Learn more about VH1 Save The Music Foundation by visiting its website.

Read the full article here.

Read more Breaking News here.

Racism is behind outlandish theories about Africa’s ancient architecture

By: Julien Benoit- theconversation.com

Some of the most impressive buildings and cities ever made by humans can be found in Africa: the ruined city of Great Zimbabwe, Mapungubwein South Africa, Kenya’s Gedi Ruins and Meroe in Sudan. Perhaps the most awe-inspiring of these are the last remaining of the Seven Wonders of the Ancient World, the Great Pyramid of Giza, in Egypt….

The pyramids of Giza on the outskirts of Cairo, Egypt.
Credit: Mohamed Abd El Ghany/Reuters

Africa has an extensive archaeological record, extending as far back as 3.3 million years ago when the first-ever stone tool was made in what is today Kenya. The continent’s cultural complexity and diversity is well established; it is home to the world’s oldest-known pieces of art. And, of course, it is the birth place of modern humans’ ancient ancestors, Homo sapiens.

Despite all this evidence, some people still refuse to believe that anyone from Africa…could possibly have created and constructed the Giza pyramids or other ancient masterpieces. Instead, they credit ancient astronauts, extraterrestrials or time travellers as the real builders….

Actually, there is great harm: firstly, these people try to prove their theories by travelling the world and desecrating ancient artefacts. Secondly, they perpetuate and give air to the racist notion that only Europeans – white people – ever were and ever will be capable of such architectural feats.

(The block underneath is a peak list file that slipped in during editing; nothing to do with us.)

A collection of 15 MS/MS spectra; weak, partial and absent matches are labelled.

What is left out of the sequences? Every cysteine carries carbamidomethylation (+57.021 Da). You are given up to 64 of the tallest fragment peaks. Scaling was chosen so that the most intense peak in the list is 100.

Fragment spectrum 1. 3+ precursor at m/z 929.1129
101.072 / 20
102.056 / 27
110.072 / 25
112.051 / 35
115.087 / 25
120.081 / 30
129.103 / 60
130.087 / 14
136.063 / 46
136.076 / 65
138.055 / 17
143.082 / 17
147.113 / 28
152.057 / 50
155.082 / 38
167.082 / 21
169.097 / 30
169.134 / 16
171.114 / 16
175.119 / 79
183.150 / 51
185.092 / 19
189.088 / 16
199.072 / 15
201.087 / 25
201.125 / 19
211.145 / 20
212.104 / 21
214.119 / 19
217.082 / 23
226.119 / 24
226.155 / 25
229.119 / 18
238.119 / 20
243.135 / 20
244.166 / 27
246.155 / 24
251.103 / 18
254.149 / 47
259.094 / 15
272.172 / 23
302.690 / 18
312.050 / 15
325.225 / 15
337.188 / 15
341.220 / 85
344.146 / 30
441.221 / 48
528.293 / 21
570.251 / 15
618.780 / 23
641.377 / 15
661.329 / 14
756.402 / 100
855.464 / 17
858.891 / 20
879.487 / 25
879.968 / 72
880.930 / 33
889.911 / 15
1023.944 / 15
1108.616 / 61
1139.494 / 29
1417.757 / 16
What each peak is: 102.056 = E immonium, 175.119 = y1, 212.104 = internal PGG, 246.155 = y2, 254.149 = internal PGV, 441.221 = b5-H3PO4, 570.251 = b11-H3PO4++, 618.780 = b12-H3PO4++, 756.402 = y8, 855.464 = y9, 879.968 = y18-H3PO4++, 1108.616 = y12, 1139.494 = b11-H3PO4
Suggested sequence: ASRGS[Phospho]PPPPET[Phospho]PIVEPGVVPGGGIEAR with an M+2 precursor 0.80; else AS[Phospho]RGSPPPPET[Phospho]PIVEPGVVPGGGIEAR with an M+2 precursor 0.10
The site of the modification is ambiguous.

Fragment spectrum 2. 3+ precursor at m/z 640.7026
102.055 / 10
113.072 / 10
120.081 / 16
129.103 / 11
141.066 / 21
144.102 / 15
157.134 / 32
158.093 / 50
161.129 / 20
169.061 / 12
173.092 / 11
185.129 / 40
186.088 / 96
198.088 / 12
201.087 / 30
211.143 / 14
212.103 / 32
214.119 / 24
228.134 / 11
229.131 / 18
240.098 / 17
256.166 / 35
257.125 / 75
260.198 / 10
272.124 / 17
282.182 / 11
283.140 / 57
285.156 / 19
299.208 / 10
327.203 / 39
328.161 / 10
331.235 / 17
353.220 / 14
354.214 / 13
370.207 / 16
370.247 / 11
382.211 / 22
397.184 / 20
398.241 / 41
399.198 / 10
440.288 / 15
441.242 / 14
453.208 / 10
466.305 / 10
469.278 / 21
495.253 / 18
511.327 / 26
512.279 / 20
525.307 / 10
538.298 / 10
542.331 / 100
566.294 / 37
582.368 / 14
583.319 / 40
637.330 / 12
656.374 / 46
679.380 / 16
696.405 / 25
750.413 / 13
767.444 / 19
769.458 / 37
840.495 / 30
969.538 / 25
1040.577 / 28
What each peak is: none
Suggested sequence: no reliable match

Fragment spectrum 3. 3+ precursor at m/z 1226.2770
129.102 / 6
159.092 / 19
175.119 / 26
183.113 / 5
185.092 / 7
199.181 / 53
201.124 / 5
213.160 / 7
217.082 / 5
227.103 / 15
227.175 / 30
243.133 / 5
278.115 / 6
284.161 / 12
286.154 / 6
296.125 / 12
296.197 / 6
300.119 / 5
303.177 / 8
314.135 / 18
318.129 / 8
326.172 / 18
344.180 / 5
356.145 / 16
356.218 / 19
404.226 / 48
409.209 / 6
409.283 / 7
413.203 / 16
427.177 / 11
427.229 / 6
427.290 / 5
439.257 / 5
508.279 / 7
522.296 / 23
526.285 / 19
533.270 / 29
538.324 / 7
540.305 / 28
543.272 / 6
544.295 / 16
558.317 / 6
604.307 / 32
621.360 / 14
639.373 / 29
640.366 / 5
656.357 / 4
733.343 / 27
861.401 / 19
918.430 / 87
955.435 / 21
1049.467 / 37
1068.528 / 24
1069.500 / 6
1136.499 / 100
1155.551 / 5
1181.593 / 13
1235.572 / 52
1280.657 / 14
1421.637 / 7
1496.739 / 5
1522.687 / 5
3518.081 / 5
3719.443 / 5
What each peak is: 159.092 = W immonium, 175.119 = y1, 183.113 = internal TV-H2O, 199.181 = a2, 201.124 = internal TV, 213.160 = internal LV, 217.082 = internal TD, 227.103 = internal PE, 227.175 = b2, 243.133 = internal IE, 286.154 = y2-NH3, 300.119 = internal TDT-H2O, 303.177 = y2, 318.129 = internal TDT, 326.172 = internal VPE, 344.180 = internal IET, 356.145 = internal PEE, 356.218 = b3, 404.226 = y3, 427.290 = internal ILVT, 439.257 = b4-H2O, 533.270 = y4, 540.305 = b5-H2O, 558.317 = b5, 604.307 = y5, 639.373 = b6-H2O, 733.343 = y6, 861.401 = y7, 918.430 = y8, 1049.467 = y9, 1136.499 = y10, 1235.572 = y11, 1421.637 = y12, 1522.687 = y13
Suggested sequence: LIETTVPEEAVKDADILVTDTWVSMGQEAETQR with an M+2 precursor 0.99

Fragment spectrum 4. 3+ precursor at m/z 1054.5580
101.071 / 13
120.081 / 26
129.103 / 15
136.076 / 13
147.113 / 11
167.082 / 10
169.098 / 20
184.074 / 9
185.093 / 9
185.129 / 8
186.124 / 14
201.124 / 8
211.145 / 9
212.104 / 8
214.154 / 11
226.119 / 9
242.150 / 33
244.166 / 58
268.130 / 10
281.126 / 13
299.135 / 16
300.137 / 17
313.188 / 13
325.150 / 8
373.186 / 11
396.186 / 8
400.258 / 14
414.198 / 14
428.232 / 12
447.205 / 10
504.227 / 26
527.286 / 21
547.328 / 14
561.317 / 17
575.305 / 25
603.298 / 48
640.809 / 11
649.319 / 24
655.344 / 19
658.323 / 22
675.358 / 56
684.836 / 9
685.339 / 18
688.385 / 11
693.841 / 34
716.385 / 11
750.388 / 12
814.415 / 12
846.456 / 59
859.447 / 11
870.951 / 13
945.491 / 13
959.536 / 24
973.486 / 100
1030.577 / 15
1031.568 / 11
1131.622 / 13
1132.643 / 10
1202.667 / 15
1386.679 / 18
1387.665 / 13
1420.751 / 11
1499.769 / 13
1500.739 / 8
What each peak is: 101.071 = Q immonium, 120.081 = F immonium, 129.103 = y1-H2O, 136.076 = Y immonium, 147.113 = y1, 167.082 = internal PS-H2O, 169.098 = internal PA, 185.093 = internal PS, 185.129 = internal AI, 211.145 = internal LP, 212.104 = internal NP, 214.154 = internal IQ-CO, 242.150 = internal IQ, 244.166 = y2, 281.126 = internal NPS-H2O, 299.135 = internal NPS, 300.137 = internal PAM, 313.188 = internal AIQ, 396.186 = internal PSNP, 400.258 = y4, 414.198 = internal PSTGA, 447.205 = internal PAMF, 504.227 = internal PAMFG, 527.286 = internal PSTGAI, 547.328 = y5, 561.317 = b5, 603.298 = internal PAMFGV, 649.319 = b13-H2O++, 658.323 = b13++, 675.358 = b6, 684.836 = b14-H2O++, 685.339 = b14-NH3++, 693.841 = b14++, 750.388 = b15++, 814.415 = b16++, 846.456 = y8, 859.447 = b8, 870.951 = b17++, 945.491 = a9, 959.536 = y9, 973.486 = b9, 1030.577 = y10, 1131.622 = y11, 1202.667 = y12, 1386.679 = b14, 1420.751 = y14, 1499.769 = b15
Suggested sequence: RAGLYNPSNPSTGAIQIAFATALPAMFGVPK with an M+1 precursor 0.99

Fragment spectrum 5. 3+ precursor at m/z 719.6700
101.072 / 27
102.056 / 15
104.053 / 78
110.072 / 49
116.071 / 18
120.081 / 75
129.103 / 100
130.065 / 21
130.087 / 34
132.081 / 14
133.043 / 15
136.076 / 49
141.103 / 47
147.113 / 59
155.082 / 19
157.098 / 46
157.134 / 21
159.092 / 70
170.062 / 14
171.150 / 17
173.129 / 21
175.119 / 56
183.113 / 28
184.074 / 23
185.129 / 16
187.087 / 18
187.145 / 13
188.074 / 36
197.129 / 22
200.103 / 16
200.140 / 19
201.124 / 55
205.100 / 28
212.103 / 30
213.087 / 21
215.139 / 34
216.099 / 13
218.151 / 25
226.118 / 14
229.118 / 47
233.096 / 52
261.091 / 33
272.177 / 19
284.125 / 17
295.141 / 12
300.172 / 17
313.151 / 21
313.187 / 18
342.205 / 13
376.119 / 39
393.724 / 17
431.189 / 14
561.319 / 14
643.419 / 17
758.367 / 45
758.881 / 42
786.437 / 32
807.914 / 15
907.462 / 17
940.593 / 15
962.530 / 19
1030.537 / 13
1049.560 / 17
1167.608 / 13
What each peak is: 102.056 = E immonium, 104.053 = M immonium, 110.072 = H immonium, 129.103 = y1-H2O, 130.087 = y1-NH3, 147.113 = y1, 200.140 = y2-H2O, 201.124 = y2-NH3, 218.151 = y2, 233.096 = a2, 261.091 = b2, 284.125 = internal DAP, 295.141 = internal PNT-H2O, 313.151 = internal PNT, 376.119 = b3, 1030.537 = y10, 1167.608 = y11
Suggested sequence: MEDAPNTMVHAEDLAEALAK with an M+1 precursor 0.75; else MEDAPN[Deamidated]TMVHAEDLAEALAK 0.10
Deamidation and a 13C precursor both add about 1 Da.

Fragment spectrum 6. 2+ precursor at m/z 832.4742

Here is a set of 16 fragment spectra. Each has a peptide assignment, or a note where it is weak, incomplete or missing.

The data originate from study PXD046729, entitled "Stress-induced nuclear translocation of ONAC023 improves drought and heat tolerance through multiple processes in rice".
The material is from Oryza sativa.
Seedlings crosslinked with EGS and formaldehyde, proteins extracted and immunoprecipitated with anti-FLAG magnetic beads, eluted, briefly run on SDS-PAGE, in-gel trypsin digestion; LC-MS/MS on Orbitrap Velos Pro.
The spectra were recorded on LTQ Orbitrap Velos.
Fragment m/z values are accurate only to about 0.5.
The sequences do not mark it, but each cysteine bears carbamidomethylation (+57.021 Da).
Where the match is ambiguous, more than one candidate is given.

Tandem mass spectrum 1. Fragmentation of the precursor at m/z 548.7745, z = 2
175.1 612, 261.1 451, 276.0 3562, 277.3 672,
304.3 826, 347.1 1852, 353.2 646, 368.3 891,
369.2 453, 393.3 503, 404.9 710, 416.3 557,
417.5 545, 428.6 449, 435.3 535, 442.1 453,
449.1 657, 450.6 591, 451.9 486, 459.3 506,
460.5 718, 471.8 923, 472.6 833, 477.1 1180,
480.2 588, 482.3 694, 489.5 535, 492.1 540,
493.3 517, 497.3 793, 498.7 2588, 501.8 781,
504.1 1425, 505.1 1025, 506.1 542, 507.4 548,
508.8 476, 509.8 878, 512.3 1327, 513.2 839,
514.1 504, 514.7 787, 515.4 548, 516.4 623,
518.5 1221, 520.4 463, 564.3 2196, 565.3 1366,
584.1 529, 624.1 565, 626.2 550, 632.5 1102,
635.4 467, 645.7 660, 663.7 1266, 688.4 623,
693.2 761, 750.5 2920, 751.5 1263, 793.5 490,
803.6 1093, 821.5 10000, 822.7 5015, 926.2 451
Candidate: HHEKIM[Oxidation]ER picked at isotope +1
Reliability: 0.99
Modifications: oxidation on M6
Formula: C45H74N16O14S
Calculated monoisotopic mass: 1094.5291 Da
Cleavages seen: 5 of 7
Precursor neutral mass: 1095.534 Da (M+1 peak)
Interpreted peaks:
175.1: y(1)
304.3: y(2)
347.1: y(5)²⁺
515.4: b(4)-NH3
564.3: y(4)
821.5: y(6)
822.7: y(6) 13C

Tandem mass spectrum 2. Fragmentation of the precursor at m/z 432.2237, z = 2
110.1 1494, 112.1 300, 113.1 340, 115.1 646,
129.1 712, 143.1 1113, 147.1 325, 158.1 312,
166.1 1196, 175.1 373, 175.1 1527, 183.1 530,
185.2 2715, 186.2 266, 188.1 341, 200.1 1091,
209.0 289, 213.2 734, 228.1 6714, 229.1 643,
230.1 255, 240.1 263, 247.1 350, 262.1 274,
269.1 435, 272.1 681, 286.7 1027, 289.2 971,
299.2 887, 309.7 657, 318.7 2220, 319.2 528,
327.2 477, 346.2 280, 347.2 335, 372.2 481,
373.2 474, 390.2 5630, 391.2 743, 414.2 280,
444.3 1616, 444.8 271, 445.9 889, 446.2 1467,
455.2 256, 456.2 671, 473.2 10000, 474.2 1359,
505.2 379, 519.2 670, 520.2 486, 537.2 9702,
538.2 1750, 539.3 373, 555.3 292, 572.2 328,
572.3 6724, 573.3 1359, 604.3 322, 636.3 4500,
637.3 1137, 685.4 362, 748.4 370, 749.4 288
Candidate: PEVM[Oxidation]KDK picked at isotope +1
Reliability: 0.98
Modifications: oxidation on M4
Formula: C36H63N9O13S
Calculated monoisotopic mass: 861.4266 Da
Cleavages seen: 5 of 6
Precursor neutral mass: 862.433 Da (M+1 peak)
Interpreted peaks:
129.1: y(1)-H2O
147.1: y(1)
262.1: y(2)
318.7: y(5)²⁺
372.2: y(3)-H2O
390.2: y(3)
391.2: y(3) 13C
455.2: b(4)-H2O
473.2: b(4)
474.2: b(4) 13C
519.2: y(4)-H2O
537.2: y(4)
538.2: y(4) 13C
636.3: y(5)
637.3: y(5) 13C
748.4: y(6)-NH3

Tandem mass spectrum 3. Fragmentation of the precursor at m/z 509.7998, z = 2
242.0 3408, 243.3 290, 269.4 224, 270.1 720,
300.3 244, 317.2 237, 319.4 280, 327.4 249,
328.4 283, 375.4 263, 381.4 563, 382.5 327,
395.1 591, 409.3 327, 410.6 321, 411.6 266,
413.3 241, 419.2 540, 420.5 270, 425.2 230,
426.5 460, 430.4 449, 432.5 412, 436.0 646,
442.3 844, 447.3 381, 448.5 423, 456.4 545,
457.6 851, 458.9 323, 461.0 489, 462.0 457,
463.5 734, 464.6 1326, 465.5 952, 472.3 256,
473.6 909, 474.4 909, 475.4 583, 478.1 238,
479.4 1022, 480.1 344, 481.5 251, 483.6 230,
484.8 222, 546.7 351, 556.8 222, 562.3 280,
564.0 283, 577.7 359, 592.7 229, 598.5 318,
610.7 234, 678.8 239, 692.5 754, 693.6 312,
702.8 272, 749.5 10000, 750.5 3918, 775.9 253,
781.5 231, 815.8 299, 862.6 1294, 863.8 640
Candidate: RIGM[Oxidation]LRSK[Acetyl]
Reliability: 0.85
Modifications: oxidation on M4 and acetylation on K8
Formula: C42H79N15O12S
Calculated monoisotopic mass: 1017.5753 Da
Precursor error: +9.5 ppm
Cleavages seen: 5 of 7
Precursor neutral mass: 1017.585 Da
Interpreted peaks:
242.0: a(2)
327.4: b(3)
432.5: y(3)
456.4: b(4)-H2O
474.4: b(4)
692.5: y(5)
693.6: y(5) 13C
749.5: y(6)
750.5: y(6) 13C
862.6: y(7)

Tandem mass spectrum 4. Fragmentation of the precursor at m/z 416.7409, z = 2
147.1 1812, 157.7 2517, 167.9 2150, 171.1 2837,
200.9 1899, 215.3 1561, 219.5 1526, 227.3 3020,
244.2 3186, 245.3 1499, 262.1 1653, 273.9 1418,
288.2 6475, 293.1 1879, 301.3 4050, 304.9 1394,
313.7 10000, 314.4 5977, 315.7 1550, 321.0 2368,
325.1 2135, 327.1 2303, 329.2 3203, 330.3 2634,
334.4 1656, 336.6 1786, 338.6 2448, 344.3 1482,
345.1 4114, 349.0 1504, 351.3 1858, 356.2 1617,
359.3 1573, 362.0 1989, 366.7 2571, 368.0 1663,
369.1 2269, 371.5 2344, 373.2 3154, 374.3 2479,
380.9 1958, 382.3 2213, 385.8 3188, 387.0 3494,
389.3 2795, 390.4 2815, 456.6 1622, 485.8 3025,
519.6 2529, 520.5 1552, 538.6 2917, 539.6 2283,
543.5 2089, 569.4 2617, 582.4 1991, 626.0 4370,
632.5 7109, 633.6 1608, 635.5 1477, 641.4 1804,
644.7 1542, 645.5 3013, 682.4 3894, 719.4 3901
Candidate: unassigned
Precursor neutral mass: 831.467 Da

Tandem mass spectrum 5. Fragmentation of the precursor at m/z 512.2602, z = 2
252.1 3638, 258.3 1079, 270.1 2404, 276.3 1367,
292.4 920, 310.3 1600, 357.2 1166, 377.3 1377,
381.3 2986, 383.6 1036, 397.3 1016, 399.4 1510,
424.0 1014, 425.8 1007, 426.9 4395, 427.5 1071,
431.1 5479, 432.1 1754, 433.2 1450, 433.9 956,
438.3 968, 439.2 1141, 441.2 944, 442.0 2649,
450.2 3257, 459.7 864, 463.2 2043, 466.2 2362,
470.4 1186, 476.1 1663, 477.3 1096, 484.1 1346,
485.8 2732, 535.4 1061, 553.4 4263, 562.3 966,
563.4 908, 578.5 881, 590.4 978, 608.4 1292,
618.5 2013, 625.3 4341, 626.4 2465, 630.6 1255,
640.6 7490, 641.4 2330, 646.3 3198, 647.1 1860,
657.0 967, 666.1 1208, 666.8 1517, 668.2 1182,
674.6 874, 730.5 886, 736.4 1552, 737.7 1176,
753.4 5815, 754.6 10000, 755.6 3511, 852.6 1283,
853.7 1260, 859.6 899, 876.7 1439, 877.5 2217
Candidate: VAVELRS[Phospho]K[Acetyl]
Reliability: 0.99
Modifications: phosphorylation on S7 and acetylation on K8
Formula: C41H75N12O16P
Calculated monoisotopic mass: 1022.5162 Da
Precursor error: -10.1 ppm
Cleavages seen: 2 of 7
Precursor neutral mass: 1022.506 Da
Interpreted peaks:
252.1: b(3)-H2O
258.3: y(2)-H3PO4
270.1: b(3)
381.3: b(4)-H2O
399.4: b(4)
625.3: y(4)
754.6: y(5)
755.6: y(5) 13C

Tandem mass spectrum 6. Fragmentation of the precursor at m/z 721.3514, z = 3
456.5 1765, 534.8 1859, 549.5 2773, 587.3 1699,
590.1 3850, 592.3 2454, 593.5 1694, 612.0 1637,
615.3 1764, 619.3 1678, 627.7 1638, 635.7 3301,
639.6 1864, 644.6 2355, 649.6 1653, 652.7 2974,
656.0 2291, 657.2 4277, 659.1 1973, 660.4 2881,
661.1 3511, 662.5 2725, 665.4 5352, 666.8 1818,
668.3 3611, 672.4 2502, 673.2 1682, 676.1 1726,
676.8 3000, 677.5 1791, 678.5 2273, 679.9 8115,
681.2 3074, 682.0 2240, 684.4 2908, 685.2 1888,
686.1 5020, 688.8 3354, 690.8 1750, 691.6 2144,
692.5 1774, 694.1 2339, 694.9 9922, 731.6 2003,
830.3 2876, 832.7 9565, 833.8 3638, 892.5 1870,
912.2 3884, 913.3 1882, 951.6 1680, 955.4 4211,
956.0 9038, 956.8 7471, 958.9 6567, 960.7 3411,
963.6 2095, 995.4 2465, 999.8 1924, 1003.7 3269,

A threat to world heritage

In 2014 two German pseudo-scientists set out to “prove” that academics were concealing the Giza pyramids’ “real” origin. To do so, they chiselled off a piece of one of the pyramids – of course, without authorisation, so they could “analyse” it.

And earlier in 2017 scientists from the World Congress on Mummy Studies in South America published a communique on their Facebook page to draw attention to the raiding of Nazca graves for a pseudo-scientific research programme called the Alien project. It insists that aliens rather than ancient Peruvians were responsible for the famous geoglyphs called the Nazca Lines, despite all the evidence to the contrary….

Racism and colonial attitudes

A series of stone circles in South Africa’s Mpumalanga province provides an excellent example of the other problem with pseudo-archaeologists. Some people genuinely believe that these structures were designed by aliens. They scoff at scientific research that proves the stone circles were made by the Koni people using ropes, sticks and wood. They will not even entertain the notion that ancient African tribes could be responsible.

But the same people have no problem believing that medieval Europeans built the continent’s magnificent cathedrals using only ropes, sticks and wood. They dismiss scientific research that overwhelmingly provesancient Africans’ prowess,…

Why is it so hard for some to acknowledge that ancient non-European civilisations like the Aztecs, people from Easter Island, ancient Egyptians or Bantu-speakers from southern Africa could create intricate structures?

The answer is unfortunately as simple as it seems: it boils down to profound racism and a feeling of white superiority that emanates from the rotting corpse of colonialism…

The ancient city of Meroe.
Credit: Mohamed Nureldin Abdallah/Reuters

They try to make others believe that scientists are hiding “the truth” about ancient monuments…. There is a risk that they will drown out quality knowledge and science with their colourful, outlandish theories.